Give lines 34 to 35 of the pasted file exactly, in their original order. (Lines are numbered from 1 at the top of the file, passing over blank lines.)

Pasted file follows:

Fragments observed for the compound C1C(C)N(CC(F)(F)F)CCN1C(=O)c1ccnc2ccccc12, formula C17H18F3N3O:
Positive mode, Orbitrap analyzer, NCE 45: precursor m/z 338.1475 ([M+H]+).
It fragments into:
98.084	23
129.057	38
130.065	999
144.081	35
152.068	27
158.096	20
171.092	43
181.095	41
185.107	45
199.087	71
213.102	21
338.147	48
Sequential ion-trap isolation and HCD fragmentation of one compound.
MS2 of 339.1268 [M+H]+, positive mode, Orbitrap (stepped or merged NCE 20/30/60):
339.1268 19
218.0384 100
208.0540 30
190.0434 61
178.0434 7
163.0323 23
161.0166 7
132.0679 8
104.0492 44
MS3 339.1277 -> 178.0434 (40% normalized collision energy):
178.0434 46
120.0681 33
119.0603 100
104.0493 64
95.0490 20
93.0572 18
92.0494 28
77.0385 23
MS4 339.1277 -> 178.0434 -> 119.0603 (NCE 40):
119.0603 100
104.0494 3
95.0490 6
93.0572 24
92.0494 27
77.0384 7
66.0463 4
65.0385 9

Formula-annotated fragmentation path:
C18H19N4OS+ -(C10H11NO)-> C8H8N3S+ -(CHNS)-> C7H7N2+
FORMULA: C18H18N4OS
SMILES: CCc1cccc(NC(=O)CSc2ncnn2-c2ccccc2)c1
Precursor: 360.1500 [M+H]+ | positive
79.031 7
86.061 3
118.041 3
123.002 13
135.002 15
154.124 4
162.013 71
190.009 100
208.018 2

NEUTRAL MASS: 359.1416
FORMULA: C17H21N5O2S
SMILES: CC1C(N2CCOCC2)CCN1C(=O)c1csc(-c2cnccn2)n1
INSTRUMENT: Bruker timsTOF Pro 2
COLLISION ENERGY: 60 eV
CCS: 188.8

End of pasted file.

92.0494 28
77.0385 23